Adjacent the battery is a holding relay 22 the coil 23 of which is mounted on a bracket 24 having a hinge sleeve 25 formed thereon adjacent the exposed core 26 of the coil. A relay arm 27 is hingedly connected to the hinge sleeve 25 by a hinge pin 28. A coil spring S on the hinge pin serves to maintain the relay arm 27 in normal position away from the core 26 of the relay coil 23. The relay arm 27 has a relay switch blade 29 mounted thereon and carrying a pair of contact points 30 and 31 at its end. These contact points 36 and 31 are disposed to engage a pair of contact posts 32 and 33, respectively, mounted in spaced relation on one wall of the casing 11.

An alarm in the form of a buzzer unit 35 consisting of a base 36 having a coil 37 secured thereto with the exposed end of its core 38 disposed to attract one end 39 of a flexible arm 46 also mounted on the base 36. A screw shank 41 having a knurled knob 42 is threaded through an ear 43 formed on the base 36 to engage the flexible arm 40 for adjusting its normal position and sensitivity relative to the core 38 of the coil 37.

Below the buzzer unit 35 is a pair of tiltable mercury switches 45 and 46 each mounted on a spring clip 47 and 4'7 of identical design as seen in FIGS. 3 and 4-. These clips 4'747' are mounted on a center rivet 48 to afford angular adjustment of the mercury switches 45-46 in the chamber 17 provided within the casing 11.

The body switch 13 previously mentioned is likewise a mercury switch having its two insulated poles 49-49 connected to separate strands of the Wire 12 connecting the switch 13 to the casing 11. All three mercury switches are substantially alike. Each is a glass bulb of elongated shape housing a body of the metallic liquid in the form of mercury M of lesser quantity than the internal space provided Within the bulb. One end of the glass bulb has a pair of poles insulated from each other but adapted to become electrically connected when the body of mercury surrounds them.

The wire 12 between the body switch 13 enters the casing 11 through a grommet 50 mounted in the lower wall 51 of the casing and is embodied in an electrical circuit now to be explained.

The circuit of the present invention consists of an initiating circuit I; a terminating circuit T and an intermediate or alarm circuit 0 all of which are related in a common overall circuit 52.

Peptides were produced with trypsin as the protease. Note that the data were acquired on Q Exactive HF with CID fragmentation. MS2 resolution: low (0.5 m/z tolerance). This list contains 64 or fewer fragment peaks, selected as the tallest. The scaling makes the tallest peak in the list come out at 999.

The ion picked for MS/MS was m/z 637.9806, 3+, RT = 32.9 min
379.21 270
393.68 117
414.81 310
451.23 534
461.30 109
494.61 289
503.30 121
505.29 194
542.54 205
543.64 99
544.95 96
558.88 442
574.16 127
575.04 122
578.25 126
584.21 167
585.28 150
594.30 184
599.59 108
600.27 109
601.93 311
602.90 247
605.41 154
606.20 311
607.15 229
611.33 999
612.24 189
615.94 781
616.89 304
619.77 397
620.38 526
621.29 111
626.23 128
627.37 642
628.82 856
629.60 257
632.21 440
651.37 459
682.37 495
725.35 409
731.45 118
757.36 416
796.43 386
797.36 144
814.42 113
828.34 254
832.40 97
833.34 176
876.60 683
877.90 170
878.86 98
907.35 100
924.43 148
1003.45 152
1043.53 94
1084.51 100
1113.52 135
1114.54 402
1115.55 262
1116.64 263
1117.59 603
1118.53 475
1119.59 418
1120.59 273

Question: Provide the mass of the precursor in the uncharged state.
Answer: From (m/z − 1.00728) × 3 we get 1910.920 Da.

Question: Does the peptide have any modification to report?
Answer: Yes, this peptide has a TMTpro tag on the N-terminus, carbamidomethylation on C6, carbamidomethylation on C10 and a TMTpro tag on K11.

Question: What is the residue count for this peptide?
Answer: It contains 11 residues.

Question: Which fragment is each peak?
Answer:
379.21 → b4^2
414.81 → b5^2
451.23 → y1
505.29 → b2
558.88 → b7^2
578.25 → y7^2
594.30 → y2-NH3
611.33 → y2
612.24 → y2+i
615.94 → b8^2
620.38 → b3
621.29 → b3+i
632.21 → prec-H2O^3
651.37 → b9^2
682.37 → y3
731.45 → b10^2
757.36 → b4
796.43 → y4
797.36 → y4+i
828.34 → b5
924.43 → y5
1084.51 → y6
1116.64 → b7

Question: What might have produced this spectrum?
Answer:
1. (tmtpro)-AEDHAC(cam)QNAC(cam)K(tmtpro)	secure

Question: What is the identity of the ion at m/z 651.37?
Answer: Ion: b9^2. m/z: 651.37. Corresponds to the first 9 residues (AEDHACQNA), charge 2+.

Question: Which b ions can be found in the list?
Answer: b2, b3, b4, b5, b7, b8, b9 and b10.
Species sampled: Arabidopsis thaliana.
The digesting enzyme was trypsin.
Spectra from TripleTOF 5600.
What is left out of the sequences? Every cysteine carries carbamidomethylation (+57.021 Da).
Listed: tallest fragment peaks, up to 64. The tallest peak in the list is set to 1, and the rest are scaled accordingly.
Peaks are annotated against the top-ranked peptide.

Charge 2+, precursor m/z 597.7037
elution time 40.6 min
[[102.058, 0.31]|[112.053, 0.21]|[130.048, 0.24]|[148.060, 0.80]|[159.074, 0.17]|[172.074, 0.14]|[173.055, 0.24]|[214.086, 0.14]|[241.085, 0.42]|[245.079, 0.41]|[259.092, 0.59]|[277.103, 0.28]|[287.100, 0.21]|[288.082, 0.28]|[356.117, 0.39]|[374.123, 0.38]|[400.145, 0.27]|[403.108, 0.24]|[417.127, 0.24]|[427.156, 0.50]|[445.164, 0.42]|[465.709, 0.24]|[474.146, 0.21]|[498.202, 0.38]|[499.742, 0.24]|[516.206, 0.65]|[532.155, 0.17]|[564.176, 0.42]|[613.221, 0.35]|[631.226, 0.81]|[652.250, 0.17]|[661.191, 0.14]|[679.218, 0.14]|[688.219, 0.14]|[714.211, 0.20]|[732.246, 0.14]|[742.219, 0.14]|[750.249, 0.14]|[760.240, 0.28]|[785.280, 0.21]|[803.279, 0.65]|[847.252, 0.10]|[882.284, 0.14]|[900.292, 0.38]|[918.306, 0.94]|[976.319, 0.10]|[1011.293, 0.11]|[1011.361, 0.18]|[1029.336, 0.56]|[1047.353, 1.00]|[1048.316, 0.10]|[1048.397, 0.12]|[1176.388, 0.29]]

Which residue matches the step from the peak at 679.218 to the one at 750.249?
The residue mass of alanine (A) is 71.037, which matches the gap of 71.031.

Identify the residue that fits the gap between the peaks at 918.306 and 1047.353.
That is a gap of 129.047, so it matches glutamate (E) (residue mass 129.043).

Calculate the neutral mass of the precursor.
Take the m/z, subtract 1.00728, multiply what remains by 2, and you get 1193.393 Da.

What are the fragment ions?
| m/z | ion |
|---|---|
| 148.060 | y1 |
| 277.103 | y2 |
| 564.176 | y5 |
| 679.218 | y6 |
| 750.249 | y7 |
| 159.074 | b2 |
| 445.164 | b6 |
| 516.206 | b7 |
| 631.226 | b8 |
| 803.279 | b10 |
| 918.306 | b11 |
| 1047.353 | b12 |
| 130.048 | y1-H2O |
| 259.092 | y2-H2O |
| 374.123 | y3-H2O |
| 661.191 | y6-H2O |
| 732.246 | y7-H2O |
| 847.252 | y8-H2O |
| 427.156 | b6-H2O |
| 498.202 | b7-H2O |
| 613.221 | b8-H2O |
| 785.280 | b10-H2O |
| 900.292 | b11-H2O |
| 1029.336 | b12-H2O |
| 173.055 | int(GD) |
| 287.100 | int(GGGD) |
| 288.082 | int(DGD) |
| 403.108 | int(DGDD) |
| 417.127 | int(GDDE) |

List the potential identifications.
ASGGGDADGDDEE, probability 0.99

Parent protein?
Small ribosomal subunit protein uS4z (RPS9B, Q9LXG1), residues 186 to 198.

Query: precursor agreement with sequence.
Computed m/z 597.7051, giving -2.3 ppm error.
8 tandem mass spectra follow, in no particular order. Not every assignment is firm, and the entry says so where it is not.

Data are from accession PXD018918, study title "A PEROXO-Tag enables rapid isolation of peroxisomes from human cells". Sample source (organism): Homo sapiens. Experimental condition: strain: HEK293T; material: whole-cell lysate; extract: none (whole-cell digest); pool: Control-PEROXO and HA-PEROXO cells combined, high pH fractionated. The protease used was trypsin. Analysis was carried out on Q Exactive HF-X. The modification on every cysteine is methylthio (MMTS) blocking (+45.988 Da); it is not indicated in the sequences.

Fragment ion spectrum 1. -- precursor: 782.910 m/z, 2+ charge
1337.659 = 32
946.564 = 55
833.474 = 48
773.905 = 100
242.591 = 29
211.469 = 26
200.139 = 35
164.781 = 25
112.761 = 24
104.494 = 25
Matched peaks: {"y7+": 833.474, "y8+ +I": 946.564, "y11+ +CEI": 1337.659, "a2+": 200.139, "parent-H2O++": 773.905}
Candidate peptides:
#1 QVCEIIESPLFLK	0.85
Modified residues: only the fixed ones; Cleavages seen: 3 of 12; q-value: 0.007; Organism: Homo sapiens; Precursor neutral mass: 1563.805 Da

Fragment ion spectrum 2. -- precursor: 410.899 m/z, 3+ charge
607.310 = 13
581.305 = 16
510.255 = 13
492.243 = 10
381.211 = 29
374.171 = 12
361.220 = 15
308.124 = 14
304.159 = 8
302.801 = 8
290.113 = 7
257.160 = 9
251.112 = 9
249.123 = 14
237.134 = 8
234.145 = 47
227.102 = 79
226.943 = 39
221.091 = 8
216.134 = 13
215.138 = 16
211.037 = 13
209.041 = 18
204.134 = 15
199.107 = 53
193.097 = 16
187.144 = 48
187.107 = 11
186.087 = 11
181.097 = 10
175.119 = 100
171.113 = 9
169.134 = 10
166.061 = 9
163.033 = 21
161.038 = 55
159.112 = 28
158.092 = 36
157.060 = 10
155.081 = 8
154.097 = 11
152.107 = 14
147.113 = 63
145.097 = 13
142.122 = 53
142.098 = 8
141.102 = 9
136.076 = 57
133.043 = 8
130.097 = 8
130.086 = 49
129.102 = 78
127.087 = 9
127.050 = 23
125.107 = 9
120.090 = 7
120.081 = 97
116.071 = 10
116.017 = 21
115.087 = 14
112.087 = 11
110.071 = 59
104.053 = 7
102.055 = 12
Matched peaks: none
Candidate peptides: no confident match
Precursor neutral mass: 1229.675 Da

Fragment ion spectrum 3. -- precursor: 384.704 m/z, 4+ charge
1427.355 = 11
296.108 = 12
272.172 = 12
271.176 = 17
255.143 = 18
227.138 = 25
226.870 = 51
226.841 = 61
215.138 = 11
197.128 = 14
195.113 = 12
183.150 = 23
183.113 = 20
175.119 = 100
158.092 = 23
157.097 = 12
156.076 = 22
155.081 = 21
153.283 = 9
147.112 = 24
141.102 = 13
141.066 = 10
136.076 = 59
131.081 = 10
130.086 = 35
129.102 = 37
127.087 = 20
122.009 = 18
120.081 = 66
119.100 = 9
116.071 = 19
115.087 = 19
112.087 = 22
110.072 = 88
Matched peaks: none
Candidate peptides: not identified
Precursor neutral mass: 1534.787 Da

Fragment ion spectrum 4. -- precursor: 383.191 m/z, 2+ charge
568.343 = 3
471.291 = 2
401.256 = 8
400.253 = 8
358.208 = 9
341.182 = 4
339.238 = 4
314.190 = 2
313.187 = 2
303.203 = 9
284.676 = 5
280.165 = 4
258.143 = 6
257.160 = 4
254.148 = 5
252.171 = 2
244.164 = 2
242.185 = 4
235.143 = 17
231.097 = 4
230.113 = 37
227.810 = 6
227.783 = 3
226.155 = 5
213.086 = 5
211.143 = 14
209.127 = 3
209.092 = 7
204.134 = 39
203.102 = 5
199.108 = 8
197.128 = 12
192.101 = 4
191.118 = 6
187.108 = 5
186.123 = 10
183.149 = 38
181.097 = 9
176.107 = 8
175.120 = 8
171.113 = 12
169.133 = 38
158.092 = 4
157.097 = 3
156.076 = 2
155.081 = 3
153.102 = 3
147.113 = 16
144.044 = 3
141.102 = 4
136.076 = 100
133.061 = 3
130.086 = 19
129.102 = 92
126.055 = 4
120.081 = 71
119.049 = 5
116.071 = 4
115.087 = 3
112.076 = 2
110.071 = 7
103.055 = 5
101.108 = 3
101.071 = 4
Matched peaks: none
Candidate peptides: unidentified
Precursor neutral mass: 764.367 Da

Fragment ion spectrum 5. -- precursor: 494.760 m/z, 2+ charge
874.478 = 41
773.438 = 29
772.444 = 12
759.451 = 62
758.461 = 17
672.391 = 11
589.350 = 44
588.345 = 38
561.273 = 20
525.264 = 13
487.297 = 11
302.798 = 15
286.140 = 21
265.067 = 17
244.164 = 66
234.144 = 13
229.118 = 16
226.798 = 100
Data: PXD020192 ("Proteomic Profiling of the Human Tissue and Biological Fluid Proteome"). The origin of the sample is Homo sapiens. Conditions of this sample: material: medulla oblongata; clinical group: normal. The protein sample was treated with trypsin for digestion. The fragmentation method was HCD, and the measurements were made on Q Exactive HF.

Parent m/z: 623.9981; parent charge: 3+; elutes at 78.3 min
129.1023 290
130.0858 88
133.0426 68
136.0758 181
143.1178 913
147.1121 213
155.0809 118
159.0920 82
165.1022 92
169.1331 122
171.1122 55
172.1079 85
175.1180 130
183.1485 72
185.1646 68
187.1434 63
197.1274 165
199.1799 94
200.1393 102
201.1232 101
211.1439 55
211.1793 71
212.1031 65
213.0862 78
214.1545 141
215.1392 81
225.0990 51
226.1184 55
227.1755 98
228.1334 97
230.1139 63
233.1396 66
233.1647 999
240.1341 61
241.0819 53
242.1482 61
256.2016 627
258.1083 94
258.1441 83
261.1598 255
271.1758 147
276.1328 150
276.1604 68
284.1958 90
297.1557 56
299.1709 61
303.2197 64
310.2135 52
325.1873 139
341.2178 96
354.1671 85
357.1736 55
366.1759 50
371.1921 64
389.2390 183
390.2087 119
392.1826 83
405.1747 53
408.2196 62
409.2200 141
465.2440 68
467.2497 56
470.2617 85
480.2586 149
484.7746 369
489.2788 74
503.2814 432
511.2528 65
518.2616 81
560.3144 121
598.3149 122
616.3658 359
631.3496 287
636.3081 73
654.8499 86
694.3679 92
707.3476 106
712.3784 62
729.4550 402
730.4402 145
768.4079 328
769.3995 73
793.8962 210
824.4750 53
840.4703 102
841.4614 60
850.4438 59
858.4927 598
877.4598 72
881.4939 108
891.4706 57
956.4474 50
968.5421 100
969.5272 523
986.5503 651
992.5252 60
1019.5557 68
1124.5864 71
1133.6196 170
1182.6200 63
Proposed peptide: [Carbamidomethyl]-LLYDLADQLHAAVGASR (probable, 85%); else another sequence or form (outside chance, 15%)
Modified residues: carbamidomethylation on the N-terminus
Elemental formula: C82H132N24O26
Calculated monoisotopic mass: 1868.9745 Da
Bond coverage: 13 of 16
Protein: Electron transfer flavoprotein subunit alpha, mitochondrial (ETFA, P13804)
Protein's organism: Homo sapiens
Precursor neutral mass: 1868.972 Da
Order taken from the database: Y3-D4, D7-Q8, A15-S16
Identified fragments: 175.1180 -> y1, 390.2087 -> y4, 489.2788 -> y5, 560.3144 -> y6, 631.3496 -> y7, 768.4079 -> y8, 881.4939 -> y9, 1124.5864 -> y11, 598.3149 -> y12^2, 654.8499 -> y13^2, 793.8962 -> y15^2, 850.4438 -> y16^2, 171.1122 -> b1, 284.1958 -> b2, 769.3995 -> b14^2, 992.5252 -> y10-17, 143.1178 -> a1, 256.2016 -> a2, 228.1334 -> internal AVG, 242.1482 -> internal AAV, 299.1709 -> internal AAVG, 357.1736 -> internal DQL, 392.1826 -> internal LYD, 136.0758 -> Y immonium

Assuming that the casing 11 is mounted on a persons head right side up and the body switch 13 secured to the persons shoulder or upper arm with the mercury engaging the two poles 49-49 thereof, the two mercury switches as and 46 are disposed as shown in FIG. 3 with their separate poles spaced from the mercury within.

The initiating circuit runs from the ground side of the battery 18 which engages the contact member 21 and has one strand 53 of the wire 12 connected thereto. The other strand 54 of wire 12 is connected to one lead of the coil 23 of the holding relay 22. The other lead from the coil 23 is connected to the contact post 32 which is disposed asaaoas 3 to be engaged by the contact point 36 on the relay switch blade 29.

An initiating button 55 has a plunger 55 disposed to press against the relay arm 27. This plunger is mounted in a sleeve grommet 57 extending through the upper wall 58 of the casing 11. A spring 59 within the grommet sleeve 57 normally urges the plunger 56 outwardly, i.e. away from the relay arm 27. However, when the button 55 is depressed the initiating circuit 1 from the battery 18 is completed to the coil 23. This causes the arm 27 to be attracted toward the core 26 of the coil 23 and closes the gap between contact point 30 and contact post 32 thus maintaining the electrical connection between the coil 23 and the battery 18. The circuit to the holding relay 22 is thus set up and held despite release of the button 55 on elevation of the plunger 56 by its return spring 59.

The intermediate or alarm circuit 0 runs from the ground side of the battery 18 via the contact member 21 and thence via separate wires 60 and 61 to one pole of each of the respective mercury switches 45 and 46. The opposite pole of each mercury switch 45' and 46 is connected to a common wire 62 soldered to a binding post 63 carried by the flexible arm 40 of the buzzer. This arm 4t) being secured to the base 36, the latter becomes part of the alarm circuit by having a lead entering one end 64 of the winding of the coil 37. The other lead from the coil winding 37 is connected by wire 65 to the contact post 33 associated with the holding relty 2,2. This post 33 is engaged by the Contact point 31 on the switch blade 29 of the arm 27 of relay 22. In this manner the intermediate circuit 0 is set for immediate delivery of current from the battery 18 to the coil 37 of the buzzer unit should the mercury in either switch 45 or 46 engage the separate poles therein.